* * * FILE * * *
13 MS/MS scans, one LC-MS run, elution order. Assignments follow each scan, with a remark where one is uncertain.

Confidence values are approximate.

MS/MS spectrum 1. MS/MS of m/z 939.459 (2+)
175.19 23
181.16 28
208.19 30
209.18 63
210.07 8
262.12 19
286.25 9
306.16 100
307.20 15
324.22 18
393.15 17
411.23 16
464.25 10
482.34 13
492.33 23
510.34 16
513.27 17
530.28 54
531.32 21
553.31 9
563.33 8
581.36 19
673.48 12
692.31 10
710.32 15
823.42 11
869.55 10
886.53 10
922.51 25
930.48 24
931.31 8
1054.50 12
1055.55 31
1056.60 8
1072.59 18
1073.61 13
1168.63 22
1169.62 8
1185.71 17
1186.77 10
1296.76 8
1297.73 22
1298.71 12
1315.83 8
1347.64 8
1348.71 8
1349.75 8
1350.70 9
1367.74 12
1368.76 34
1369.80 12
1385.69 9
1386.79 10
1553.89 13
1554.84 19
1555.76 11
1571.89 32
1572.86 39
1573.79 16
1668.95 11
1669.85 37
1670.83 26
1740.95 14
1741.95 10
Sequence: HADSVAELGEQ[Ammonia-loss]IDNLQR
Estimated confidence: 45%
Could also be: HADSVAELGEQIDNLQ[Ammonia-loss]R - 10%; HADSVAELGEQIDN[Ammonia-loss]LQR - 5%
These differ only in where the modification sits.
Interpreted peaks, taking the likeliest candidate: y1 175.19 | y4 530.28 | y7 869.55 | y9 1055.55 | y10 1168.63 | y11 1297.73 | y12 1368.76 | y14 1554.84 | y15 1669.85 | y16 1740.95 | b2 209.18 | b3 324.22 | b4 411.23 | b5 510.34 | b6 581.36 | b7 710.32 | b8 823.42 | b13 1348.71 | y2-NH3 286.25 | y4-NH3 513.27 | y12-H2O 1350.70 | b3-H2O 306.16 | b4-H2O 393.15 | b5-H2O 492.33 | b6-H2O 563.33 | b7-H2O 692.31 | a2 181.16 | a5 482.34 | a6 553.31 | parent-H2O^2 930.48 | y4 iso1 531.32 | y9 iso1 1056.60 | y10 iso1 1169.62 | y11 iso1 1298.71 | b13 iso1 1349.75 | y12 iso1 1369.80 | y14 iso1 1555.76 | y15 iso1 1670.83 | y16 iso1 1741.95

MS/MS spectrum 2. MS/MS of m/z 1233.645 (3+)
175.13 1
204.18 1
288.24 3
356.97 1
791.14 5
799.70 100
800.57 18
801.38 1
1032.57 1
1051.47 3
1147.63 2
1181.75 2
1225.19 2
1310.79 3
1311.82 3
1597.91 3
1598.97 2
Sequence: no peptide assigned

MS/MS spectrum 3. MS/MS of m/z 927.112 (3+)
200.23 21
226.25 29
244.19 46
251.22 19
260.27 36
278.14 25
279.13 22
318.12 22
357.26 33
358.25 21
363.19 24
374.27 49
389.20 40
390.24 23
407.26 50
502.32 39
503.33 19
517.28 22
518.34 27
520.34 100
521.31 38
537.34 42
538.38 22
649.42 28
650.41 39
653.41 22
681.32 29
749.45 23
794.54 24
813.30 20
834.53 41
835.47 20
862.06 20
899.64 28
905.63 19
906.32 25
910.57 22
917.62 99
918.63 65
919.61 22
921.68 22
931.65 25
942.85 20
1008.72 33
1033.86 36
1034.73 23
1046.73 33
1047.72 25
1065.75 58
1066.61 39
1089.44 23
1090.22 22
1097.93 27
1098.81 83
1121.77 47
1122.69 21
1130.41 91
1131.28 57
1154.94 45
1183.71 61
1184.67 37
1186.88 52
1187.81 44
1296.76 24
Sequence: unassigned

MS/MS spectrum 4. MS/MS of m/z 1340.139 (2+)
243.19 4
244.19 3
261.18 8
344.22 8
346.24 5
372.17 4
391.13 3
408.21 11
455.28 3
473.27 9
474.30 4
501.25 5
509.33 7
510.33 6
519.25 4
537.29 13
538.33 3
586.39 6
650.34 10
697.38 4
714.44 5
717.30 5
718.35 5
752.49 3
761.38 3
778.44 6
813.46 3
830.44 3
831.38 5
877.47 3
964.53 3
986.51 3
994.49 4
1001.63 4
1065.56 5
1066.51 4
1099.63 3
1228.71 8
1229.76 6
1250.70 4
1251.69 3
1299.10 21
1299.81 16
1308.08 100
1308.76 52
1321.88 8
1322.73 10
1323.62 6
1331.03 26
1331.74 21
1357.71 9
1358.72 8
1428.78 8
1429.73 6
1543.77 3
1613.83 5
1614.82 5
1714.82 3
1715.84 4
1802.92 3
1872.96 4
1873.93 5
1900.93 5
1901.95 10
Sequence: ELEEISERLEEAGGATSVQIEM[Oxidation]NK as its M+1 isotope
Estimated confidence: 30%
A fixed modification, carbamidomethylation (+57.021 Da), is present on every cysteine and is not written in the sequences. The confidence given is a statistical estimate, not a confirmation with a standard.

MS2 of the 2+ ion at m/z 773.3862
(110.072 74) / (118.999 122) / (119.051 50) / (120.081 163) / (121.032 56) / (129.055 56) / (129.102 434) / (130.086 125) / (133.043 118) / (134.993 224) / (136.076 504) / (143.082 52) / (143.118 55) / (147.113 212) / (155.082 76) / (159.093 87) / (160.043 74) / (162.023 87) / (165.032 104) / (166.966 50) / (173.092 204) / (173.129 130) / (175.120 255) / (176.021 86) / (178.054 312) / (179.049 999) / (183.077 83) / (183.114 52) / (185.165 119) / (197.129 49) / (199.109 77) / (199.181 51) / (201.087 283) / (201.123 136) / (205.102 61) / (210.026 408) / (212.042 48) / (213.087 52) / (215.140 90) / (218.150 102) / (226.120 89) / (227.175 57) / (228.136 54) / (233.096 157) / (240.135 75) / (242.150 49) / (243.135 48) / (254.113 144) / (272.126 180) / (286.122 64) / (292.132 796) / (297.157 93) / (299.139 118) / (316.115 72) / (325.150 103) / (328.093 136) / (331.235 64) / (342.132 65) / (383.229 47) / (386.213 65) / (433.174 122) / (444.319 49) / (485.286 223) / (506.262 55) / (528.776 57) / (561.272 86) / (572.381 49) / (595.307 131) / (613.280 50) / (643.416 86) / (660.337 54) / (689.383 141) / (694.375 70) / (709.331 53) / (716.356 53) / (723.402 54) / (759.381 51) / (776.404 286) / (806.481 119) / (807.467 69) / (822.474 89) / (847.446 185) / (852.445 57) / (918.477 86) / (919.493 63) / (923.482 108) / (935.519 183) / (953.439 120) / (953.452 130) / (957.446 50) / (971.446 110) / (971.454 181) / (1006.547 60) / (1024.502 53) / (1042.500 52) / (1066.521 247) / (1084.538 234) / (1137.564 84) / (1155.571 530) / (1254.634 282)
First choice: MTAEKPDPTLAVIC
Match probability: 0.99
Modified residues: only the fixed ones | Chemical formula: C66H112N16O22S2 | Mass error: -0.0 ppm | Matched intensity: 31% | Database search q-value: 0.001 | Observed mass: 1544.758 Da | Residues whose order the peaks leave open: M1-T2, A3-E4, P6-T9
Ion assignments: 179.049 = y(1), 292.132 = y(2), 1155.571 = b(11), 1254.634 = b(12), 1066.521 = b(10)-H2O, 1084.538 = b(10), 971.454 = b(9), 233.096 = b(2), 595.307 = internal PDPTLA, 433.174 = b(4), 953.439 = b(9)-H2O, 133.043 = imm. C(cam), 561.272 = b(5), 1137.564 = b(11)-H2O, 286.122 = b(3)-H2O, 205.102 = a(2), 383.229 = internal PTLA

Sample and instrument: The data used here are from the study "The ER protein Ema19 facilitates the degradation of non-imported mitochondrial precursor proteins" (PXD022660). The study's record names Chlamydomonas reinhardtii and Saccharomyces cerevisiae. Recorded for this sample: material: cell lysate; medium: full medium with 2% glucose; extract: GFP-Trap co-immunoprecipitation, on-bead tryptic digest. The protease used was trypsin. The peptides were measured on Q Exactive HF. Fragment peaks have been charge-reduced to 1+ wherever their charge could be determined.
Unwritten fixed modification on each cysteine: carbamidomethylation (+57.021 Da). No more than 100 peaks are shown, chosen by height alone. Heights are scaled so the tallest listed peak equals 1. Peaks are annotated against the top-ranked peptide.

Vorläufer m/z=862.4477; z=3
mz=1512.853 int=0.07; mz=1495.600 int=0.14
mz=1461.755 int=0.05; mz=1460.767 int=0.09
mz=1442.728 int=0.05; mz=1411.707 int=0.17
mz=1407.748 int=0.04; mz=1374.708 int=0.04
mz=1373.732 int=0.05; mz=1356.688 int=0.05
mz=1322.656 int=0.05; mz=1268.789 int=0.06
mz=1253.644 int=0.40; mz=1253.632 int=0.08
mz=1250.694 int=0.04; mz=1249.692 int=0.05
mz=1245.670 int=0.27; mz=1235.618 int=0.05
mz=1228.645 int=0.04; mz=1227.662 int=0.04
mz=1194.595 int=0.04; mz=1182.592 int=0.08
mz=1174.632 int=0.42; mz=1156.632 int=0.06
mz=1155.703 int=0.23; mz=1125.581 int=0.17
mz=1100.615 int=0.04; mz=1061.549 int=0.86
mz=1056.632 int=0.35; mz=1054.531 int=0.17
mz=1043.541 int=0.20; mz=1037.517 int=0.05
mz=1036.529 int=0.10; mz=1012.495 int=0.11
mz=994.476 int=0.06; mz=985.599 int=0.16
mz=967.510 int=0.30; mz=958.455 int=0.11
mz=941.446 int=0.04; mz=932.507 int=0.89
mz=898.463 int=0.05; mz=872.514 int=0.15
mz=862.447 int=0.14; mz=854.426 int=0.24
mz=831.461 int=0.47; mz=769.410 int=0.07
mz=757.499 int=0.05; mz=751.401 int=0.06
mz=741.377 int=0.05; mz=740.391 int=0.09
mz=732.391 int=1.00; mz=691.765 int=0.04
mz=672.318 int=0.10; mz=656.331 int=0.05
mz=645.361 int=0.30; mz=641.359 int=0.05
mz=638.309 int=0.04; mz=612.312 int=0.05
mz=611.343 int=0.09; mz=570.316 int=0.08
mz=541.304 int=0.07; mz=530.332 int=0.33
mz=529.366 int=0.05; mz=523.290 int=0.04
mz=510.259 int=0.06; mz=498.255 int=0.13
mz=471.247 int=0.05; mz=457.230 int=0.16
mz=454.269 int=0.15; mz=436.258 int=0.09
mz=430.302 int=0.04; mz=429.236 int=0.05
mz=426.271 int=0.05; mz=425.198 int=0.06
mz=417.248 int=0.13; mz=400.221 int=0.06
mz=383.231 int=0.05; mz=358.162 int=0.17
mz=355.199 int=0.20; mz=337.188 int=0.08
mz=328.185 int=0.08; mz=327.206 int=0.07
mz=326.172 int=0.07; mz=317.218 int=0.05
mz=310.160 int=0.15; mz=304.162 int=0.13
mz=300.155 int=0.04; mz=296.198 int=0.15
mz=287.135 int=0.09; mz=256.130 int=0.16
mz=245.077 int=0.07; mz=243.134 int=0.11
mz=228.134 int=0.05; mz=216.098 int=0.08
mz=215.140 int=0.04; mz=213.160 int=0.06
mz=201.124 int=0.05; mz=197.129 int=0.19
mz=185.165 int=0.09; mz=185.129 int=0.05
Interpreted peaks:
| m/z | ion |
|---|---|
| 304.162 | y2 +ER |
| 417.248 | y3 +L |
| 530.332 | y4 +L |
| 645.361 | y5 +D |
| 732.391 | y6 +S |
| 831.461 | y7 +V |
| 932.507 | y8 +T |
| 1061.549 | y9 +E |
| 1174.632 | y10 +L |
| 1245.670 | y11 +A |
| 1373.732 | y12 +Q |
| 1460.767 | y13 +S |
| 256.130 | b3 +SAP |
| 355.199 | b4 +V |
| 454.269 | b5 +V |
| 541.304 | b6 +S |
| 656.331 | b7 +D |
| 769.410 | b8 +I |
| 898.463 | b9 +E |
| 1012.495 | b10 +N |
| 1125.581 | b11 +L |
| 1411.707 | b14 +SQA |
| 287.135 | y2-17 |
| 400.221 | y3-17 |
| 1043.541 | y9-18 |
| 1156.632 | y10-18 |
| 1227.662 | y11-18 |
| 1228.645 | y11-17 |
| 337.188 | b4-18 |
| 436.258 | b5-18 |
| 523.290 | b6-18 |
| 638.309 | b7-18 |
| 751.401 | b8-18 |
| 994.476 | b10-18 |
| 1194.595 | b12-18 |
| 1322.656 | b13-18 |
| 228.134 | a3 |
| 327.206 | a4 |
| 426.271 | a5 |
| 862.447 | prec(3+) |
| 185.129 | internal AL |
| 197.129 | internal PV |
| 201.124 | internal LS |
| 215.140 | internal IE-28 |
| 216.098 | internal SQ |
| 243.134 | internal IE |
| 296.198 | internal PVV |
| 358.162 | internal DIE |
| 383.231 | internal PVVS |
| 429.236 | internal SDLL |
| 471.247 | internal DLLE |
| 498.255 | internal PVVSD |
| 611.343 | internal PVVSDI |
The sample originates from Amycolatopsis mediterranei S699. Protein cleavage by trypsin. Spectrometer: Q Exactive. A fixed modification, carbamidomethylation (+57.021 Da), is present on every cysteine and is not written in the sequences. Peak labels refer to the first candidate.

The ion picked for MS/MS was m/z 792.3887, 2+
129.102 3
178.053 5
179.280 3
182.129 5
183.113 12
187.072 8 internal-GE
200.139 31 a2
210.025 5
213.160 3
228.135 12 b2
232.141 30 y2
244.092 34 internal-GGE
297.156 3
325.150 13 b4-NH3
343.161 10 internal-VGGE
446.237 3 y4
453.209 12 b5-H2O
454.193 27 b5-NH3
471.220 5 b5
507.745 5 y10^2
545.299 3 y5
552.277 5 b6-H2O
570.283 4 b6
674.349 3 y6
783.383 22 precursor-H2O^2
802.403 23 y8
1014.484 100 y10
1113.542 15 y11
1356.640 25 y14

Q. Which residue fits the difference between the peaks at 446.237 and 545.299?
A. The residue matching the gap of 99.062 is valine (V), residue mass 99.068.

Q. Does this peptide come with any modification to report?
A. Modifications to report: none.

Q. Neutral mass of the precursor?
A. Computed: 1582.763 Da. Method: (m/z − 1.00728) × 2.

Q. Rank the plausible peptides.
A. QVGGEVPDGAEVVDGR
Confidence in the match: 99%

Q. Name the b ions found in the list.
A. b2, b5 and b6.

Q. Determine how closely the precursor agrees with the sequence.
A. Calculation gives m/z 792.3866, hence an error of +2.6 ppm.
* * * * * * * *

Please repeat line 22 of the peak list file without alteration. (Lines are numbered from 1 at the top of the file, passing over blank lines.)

531.32 21